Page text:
Shelton said the classroom doesn’t qualify as a proper venue for firearms.
Arizona State University President Michael Crow was blunt when he spoke before the Arizona Board of Regents at their February meeting: "There is no other function for those devices other than to kill the person who is at the other end of their use.”
Robert Rosinski, a civil-engineering sophomore and president of Students for the Second Amendment, says the administration is overreacting to the idea of guns on campus.
"They aren't evil dragons," he says. "They are hunks of metal that shoot bullets."
“We're not going to have people running around shooting people," Rosinski adds. "People are more comfortable having the opportunity to decide their own fate.”
Details on the legislation here.
I'm not one for awards shows. They're long and self-important and they almost always fail to live up to hype. So, basically, they're like sports, which I do love. But with sports, you get people running around.
This year's Academy Awards seem bland on paper. The hosts are ubiquitous renaissance man James Franco and the perky breasts of Anne Hathaway. Everyone knows the Oscars are still the awards show, but how can those two possibly out-do Ricky Gervais at the Golden Globes? Will Franco read one of his short stories? Please no. Will Anne Hathaway flash the camera? Not in a post-Janet Jackson world. As I see it, there are exactly two reasons to watch:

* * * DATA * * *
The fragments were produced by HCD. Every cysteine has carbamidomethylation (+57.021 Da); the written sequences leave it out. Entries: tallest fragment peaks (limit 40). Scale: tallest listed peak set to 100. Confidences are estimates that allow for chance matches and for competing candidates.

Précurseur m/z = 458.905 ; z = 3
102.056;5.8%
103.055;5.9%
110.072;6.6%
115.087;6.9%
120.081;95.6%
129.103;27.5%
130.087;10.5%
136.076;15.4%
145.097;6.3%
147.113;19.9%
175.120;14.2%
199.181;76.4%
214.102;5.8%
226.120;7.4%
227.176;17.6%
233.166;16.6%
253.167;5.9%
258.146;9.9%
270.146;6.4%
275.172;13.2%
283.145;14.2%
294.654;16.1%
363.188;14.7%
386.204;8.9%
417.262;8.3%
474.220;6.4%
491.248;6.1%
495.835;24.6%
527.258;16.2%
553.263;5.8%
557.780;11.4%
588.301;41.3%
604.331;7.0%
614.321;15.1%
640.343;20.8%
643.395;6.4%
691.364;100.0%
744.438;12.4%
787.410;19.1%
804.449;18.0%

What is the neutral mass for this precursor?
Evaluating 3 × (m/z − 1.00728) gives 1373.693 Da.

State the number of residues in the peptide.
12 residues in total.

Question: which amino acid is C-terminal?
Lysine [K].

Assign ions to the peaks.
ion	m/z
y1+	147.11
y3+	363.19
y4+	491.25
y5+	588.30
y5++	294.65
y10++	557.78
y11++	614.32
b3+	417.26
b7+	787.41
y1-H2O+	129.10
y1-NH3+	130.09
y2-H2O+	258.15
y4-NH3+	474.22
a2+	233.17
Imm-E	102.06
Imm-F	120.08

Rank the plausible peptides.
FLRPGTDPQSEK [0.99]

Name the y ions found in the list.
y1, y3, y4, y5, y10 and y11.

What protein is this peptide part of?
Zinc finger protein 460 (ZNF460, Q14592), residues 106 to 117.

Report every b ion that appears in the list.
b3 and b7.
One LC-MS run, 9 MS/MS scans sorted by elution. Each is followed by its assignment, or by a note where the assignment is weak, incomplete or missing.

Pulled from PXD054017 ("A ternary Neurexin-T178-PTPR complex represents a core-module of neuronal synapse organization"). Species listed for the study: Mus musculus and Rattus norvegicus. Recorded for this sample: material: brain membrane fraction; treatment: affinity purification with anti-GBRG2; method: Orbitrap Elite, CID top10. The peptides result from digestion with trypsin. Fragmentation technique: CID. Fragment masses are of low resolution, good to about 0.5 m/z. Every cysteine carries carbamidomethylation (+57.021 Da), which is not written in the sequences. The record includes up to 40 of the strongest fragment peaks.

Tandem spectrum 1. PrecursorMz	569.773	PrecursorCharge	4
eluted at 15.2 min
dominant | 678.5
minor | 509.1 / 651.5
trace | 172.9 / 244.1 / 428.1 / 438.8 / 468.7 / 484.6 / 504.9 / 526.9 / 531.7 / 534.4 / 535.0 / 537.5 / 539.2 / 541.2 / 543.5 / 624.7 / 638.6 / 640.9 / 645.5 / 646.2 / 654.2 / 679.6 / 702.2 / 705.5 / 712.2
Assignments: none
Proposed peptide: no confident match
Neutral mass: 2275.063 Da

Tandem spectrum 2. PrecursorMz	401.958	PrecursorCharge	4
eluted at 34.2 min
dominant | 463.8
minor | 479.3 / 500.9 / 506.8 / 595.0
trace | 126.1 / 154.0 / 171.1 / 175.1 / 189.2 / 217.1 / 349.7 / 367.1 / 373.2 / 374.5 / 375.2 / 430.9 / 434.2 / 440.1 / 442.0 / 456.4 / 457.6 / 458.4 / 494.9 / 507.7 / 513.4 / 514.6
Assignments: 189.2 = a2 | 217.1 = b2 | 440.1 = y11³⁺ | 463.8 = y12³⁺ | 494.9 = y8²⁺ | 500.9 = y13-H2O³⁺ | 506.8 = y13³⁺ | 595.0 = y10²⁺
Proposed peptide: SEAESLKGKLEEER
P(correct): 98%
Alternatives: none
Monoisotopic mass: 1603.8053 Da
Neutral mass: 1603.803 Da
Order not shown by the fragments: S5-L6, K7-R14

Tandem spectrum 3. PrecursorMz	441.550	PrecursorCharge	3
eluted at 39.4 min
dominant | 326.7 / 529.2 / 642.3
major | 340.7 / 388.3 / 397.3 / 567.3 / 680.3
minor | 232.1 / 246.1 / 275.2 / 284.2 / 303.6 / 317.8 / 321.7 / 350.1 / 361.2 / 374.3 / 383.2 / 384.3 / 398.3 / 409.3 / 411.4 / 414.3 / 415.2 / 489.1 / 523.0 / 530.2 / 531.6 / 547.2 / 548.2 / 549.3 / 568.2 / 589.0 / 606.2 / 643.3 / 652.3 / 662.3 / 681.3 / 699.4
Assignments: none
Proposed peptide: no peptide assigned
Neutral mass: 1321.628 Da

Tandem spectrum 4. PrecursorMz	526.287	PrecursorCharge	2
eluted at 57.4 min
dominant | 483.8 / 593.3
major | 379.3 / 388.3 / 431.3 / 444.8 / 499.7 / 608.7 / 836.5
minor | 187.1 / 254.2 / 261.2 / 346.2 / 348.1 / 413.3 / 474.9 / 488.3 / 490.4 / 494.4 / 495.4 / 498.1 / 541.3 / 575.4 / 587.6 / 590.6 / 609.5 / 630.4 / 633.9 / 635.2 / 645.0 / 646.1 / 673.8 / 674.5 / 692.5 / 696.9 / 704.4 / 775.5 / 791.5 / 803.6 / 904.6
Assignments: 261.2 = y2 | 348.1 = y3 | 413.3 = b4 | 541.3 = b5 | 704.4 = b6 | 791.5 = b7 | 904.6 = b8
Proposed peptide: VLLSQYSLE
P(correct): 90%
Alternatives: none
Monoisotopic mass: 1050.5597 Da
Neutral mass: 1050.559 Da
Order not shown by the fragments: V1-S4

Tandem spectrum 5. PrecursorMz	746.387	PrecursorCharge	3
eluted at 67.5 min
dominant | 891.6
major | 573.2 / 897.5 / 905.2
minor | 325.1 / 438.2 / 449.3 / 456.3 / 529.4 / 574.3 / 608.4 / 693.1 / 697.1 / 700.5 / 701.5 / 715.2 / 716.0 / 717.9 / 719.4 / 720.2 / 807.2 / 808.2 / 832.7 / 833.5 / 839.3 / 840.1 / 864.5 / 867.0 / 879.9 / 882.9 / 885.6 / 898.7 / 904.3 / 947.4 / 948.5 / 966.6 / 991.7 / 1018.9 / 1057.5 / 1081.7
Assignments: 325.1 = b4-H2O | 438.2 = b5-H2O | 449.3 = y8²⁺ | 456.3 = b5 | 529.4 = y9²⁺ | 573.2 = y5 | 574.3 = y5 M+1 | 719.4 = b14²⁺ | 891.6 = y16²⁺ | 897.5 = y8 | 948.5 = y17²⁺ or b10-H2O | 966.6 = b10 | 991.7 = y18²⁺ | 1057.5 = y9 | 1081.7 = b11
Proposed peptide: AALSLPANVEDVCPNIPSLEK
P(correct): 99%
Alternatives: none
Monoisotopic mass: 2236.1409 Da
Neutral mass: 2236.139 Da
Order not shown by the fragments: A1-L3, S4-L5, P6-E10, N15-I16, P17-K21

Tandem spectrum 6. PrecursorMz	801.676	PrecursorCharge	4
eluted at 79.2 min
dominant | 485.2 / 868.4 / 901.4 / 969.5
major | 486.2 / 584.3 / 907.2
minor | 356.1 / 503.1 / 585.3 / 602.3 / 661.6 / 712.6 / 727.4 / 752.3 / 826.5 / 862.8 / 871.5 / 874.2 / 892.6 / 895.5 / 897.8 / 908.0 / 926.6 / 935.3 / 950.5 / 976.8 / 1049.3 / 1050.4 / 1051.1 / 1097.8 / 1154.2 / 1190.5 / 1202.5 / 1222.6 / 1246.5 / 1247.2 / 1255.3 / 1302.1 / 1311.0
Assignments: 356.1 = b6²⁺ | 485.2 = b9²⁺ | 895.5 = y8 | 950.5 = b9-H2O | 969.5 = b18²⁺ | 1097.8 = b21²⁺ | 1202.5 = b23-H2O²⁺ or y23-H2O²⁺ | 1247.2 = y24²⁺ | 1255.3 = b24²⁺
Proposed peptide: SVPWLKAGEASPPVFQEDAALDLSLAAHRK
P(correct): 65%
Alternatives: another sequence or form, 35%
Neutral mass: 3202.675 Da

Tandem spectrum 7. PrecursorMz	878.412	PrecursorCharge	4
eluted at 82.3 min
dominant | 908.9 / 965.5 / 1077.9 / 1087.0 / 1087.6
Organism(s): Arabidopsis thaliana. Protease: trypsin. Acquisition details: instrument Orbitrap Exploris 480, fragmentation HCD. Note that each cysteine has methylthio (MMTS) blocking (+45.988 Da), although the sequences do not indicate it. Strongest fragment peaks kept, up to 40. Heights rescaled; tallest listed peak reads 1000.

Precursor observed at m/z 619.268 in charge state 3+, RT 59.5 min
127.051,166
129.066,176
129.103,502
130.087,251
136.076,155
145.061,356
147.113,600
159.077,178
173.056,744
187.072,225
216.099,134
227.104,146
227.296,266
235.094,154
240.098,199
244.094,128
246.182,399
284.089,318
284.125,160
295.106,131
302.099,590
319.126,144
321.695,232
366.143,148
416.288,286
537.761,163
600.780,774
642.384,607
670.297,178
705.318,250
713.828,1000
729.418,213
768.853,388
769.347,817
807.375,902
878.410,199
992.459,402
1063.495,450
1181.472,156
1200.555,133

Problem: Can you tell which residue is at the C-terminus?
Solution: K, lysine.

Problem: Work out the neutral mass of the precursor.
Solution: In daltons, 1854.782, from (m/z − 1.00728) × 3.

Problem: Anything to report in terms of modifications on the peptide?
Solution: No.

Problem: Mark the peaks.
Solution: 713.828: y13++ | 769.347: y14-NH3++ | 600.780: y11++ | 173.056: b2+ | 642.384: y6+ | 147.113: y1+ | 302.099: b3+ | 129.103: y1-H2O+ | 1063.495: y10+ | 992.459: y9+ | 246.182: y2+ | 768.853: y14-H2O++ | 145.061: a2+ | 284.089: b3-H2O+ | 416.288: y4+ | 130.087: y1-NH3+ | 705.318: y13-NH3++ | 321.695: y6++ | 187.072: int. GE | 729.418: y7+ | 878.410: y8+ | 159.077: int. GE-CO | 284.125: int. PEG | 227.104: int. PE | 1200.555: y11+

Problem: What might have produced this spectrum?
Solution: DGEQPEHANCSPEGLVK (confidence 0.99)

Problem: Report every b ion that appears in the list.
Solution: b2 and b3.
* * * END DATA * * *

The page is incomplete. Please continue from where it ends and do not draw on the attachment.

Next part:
Owners Travis Reese and Nicole Flowers are revamping the patio behind 47 Scott and adding a patio to Scott and Co., the cocktail bar next door that specializes in interesting twists on pre-Prohibition cocktails.
Reese says the goal is to make the patio behind 47 Scott an extension of the indoor dining area by adding lighting and more shade. They’ve also leveled the space and will add more seating by the time the renovation is complete sometime this spring.
The outdoor area being added to Scott and Co. will have the same “hidden, speakeasy-ish” feel seen inside, said Reese. It will be a smoking patio, so they’re also working to increase the air flow through the area.
The only change that will take place as far as food and drink is that Scott and Co. will no longer serve coffee during off-cocktail hours. Those services wrap up tomorrow, Saturday, Feb. 26.
Tucson Botanical Gardens and Etherton Gallery are collaborating to bring the photography show Frida: Portraits by Nickolas… More